The economy is unpredictable. If you’re between jobs or a recent graduate, picking the right career path can feel overwhelming.
How do you know you’re making the right choice? What if you lose your job in the next recession? Those worries are totally understandable – but don’t stress too much. No matter which way the economy swings, there are some fields that will always offer stable employment.
This article will run you through 20 of the best, steady-paying, recession-proof jobs. No matter your education or skill set, you’ll be able to find a stable career path on this list.
Best Recession proof Job
Table of Contents
- Jobs in education
- Jobs in the medical field
- Technical and trade jobs
- Food service jobs
- Public service jobs
Jobs in education
Teaching and learning will always be necessary. Whether you get into the field because you love working with kids, you want to help shape young people’s futures, or you’re just looking for a career that will keep you happily employed, education can be a great path.
Here are a few wonderful jobs in education, for people at all stages in their careers.
1. Elementary, middle, or high school teacher
Teaching is one of the most rewarding careers out there. K-12 teachers get to work closely with kids and impact their futures – which is pretty cool!
But the benefits of teaching are even more cool. Teaching is one of the most commonly unionized professions in the country and always a stable career path. Many teachers can get on a tenure track to secure their position for life.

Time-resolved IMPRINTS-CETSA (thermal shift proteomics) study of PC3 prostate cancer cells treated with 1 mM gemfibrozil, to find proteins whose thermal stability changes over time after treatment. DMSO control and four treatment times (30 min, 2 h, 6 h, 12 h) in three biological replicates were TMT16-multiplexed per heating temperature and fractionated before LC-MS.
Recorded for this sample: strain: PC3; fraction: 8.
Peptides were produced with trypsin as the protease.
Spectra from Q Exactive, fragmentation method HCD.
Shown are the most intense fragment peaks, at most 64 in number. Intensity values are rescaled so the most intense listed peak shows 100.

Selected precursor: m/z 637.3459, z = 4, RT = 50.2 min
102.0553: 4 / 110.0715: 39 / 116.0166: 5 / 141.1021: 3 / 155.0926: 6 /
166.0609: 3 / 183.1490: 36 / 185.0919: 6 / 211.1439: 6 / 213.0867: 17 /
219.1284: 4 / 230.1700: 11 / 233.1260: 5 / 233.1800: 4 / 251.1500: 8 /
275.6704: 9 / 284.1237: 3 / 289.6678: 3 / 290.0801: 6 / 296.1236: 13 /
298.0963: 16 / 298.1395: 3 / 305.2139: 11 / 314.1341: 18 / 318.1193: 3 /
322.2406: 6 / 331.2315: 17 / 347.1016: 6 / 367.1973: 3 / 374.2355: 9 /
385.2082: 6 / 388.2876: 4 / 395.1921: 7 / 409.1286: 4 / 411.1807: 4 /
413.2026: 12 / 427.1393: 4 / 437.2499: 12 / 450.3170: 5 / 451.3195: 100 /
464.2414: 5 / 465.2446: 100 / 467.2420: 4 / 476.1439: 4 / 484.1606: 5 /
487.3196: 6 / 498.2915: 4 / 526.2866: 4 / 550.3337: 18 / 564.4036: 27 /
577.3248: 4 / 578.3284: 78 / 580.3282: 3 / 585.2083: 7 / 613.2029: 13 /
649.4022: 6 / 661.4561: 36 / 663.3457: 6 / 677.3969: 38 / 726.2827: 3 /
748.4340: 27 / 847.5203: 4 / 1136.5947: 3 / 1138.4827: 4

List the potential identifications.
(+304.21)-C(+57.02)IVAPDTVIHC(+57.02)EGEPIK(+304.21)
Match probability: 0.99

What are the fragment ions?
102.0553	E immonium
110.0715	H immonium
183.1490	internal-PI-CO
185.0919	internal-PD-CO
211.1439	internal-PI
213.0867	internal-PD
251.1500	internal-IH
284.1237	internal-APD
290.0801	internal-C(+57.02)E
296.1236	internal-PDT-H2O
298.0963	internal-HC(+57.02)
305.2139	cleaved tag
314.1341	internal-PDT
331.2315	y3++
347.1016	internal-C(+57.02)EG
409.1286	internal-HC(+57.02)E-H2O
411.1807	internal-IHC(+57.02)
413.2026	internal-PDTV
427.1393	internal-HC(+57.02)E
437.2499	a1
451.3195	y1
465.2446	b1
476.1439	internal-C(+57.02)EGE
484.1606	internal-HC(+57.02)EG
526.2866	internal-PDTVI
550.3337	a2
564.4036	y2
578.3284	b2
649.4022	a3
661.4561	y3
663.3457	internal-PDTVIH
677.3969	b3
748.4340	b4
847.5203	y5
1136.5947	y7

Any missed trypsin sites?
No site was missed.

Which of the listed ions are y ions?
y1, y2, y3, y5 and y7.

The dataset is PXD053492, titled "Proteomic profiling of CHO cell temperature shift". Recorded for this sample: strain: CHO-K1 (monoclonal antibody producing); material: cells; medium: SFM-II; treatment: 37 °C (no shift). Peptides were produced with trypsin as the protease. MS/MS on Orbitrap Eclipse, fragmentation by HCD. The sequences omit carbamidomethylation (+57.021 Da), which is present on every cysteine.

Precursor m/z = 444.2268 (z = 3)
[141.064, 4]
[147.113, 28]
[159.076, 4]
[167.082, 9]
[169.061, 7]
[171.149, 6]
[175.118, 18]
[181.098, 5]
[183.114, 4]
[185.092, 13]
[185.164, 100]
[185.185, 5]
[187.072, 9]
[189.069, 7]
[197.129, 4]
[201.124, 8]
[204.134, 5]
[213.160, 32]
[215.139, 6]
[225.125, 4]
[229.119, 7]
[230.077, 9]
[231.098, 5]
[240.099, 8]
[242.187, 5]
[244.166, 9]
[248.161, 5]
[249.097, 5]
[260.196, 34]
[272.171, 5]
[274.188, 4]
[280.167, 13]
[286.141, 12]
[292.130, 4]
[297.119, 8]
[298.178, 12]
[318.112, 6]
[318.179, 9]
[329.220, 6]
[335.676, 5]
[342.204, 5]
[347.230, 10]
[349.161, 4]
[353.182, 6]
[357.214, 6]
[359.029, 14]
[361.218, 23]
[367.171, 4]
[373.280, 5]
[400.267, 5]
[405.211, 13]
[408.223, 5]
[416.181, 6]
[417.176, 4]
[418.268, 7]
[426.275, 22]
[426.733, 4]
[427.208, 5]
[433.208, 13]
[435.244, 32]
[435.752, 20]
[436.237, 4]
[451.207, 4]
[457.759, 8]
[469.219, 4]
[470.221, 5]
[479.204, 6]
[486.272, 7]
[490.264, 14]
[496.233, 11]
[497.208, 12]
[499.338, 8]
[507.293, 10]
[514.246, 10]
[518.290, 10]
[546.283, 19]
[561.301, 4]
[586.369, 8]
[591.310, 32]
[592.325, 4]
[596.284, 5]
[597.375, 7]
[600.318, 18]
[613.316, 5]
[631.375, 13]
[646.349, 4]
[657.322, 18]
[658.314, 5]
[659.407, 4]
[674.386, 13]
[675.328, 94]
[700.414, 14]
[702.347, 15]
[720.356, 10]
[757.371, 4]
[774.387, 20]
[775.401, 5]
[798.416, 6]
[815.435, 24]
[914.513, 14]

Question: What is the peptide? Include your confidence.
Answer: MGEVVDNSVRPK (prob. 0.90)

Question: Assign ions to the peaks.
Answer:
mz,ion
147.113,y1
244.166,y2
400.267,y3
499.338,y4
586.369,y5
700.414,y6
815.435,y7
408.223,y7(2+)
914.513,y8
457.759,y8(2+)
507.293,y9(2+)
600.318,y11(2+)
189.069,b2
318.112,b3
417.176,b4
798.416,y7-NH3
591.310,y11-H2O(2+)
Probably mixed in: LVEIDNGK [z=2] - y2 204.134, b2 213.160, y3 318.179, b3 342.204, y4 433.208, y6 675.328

Whether classrooms are online or in-person, there will always be a need for teachers. If you have a college degree, you can get your teaching credential in 1-2 years to get started.
2. College professor
Did you know that in the great recession of 2008, enrollment in higher education actually went up, not down?
Like schoolteachers, there is always a need for college professors. This is a tenure-track career with great benefits and a solid salary. Professors also have the opportunity to travel and contribute research to their field.
Most universities require a doctorate degree to become a college professor. If you’re interested in academics and want to continue your education, you should consider pursuing a career as a professor.
If you don’t have a college degree, are studying, or are looking for a reliable short-term job, consider tutoring.